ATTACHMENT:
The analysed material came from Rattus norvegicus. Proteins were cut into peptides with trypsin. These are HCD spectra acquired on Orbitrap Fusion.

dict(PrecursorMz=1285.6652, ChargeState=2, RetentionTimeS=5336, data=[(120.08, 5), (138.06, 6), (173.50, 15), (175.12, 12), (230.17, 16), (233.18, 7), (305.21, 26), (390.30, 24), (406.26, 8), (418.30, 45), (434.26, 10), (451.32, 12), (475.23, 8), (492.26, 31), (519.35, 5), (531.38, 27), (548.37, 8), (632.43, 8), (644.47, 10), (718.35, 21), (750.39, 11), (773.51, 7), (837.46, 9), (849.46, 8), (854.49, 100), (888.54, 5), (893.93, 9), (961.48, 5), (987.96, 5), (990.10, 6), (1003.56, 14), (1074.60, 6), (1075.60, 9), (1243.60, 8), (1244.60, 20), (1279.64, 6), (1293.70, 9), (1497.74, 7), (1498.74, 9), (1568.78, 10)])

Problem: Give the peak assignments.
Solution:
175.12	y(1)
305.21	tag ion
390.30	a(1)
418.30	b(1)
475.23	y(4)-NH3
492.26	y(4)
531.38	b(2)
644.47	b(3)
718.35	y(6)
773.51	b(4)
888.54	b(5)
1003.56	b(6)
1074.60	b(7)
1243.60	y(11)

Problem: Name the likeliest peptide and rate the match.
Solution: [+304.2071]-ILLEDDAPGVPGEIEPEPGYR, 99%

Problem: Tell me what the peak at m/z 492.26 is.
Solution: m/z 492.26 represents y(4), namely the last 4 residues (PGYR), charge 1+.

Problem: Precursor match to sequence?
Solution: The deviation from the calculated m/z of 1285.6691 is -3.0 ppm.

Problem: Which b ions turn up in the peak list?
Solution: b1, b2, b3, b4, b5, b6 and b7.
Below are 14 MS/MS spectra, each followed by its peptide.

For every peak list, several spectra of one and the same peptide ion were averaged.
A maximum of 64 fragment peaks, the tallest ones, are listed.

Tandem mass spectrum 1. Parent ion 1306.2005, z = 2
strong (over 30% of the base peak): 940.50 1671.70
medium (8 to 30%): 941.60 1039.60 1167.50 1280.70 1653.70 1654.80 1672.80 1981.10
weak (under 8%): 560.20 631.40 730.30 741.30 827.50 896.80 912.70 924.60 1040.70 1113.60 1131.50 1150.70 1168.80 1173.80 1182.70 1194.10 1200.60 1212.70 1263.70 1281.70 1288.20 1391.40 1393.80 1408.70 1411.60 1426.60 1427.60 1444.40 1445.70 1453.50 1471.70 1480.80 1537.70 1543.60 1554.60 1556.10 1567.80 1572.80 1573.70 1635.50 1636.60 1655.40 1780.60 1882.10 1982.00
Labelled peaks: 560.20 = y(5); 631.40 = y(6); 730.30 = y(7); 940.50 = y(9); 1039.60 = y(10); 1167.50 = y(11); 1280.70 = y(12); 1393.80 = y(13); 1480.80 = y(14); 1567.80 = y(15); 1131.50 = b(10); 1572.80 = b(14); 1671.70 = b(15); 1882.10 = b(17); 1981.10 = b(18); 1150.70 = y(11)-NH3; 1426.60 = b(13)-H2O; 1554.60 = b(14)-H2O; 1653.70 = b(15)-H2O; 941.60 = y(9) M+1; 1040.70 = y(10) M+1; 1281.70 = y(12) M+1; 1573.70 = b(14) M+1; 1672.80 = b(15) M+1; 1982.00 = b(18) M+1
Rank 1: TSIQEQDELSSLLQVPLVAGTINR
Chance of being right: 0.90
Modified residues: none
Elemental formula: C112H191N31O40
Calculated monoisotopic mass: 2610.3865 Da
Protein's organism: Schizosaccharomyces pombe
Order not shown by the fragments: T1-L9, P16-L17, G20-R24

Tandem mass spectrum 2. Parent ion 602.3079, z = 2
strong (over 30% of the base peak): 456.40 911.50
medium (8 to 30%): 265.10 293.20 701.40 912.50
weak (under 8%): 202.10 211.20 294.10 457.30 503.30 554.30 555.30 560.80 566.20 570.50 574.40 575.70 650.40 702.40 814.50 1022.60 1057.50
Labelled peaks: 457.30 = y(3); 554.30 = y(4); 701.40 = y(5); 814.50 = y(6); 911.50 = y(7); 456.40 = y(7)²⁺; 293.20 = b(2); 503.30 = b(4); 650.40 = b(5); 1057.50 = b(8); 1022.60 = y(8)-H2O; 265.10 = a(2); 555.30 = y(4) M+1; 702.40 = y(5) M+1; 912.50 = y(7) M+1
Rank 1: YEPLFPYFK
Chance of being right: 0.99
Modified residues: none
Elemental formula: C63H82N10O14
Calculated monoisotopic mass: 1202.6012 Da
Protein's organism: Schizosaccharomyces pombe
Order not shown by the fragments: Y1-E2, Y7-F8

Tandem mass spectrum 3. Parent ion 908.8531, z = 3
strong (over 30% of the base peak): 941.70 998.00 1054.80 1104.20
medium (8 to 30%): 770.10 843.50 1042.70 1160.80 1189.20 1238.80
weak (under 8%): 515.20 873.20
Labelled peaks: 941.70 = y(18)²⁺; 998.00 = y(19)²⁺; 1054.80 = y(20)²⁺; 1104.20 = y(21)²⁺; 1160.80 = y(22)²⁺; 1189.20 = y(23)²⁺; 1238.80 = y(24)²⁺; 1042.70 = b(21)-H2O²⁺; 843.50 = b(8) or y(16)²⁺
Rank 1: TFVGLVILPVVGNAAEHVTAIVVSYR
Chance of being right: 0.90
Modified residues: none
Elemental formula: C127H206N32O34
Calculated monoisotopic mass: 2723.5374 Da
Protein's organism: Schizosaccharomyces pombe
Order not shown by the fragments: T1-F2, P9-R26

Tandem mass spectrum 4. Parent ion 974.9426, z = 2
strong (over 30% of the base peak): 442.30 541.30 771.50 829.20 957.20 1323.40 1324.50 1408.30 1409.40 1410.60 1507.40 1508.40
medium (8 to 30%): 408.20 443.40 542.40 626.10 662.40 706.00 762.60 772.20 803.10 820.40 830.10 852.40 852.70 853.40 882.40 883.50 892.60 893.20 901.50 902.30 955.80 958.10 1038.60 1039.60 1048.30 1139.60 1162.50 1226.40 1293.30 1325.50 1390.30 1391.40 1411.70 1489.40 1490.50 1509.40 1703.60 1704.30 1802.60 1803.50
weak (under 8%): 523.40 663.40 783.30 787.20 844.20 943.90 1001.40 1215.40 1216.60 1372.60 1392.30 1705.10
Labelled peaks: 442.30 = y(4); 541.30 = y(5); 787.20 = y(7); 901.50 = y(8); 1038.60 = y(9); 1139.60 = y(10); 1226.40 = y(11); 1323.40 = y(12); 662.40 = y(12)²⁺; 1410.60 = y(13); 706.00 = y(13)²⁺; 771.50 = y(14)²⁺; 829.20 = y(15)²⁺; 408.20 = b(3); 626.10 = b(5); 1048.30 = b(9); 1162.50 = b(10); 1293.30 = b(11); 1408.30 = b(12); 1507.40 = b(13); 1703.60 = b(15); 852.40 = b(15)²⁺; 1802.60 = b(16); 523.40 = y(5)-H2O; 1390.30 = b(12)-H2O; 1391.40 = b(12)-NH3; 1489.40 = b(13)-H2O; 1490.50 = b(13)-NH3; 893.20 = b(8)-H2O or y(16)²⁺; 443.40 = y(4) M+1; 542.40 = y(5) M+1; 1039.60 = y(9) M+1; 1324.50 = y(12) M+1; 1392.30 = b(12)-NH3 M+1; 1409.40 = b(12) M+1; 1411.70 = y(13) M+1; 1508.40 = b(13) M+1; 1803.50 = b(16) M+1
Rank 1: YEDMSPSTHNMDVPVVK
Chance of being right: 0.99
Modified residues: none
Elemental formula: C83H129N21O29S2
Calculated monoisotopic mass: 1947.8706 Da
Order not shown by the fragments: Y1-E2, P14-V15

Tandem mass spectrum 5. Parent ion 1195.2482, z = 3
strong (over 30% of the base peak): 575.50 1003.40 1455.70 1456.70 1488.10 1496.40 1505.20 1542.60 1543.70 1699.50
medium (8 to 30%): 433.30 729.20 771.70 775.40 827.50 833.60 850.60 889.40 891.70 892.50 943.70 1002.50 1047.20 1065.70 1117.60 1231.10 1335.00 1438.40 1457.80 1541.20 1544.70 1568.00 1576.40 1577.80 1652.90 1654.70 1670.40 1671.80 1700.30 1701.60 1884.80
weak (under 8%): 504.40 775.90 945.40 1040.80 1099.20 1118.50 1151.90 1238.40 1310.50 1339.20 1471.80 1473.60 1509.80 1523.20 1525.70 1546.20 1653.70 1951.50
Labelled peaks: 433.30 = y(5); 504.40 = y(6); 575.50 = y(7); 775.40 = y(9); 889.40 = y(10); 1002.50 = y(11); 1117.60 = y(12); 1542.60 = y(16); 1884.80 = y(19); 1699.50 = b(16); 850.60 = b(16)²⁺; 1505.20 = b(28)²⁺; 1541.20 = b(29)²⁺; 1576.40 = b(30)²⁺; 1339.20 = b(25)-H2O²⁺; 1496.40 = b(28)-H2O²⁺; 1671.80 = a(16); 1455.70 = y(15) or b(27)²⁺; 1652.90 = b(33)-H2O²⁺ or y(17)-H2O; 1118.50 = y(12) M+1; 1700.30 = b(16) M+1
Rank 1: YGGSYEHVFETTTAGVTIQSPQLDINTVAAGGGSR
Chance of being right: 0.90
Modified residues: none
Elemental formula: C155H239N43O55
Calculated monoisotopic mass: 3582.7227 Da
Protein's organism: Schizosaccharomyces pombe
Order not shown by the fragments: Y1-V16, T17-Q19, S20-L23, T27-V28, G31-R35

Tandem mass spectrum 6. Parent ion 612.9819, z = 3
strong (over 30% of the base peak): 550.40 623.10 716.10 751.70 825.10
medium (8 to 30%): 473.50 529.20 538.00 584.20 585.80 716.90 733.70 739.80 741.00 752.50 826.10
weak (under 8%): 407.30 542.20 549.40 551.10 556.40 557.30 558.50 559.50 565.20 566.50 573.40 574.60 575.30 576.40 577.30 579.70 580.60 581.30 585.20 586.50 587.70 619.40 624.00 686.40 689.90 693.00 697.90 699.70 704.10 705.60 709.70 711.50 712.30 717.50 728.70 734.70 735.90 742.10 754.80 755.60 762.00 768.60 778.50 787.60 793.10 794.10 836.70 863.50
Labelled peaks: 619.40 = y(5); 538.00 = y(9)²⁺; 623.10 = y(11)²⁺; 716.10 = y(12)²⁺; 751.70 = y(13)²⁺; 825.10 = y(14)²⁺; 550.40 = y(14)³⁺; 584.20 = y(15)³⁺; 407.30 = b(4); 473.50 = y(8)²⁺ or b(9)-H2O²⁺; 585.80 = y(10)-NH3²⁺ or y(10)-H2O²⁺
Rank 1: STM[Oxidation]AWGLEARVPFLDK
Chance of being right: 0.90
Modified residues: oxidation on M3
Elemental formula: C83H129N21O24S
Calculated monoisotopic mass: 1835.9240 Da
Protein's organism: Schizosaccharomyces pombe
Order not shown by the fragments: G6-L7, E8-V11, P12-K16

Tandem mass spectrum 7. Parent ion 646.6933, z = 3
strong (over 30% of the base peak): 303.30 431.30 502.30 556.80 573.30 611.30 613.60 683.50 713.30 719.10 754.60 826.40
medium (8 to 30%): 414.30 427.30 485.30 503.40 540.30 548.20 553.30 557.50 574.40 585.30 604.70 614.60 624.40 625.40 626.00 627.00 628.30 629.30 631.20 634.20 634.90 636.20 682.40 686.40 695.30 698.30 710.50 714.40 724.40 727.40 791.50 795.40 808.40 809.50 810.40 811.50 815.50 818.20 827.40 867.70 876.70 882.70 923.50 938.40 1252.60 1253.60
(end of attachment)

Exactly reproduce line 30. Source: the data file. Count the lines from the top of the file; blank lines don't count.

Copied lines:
Tandem mass spectrum 1. Parent ion 1306.2005, z = 2